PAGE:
. . . back to part 3 . . .

How much is inside hot water? - part 4


gas method kettle method
Uses 0.3 kWh of chemical energy
Uses 0.36 kWh of chemical energy
Delivers: 0.11 kWh of hot water
Delivers: 0.11 kWh of hot water

0.19 kWh of heat in your kitchen
0.06 kWh of heat in your kitchen
0.19 kWh of heat in the cooling tower and electricity network

In the winter, or at any time when you want to warm your kitchen, I firmly recommend using the gas method to make your hot water. Yes, the hob-with-saucepan is inefficient - only about 37% of the energy from the gas gets into the water(*); but the rest of the energy gets into your kitchen, so it's not wasted.
On a summer day, when you don't want extra heat in your house, I would probably recommend using the kettle method. It uses slightly more chemical energy, but it has the advantage of not making the kitchen sweaty.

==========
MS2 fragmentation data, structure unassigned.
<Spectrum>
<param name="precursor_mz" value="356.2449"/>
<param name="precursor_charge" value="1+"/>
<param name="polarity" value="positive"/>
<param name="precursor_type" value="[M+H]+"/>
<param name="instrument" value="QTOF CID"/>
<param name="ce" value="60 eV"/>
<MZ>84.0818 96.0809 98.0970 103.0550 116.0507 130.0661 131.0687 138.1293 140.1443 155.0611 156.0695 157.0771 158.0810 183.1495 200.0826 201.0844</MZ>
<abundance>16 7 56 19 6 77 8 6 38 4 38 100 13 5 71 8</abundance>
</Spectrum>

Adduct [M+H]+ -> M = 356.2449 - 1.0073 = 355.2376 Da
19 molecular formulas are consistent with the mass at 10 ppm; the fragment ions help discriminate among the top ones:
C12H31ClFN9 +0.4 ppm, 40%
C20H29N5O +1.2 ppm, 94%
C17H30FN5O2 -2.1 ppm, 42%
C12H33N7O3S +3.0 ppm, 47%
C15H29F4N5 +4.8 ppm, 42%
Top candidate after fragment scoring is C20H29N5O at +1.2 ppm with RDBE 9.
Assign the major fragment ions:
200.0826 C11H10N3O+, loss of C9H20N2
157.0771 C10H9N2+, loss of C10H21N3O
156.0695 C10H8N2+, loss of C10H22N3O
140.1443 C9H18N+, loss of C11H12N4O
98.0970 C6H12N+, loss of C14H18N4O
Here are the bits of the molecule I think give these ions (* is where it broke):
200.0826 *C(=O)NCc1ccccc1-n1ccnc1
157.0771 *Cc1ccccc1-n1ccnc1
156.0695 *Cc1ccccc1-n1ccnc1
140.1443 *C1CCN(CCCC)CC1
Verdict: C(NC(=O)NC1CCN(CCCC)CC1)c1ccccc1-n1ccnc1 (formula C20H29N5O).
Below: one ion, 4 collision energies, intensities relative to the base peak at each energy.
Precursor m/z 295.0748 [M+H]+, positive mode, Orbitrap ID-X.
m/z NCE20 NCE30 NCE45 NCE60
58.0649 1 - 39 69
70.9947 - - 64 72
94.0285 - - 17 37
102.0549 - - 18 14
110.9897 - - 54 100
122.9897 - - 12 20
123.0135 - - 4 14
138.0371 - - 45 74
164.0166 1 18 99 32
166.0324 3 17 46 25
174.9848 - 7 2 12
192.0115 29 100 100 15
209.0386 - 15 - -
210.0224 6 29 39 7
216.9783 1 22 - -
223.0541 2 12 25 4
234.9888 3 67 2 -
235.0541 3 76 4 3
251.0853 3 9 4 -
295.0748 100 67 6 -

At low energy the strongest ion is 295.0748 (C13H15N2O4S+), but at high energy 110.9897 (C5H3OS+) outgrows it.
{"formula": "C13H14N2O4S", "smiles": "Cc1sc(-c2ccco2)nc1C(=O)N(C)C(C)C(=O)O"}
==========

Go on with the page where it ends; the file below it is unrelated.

(*) It's a coincidence that the hob-with-saucepan has the same efficiency - roughly 37% - as the power station and electricity network. For the record, the power dissipated by the gas hob was (0.3 kWh in about 5 minutes) about 3.6 kW.

This used to be the end of this story.

But, owing to popular request, I did two more experiments. Keep reading if you wish...

Dasher - efficient communication with any muscle

Tapir - a simple 12-key disambiguating keyboard.


This page is a tribute to cockeyed.com

To find out more energy numbers, you might like to read my book Sustainable Energy - Without the Hot Air.

David MacKay
Last modified: Tue Jun 24 00:56:10 2008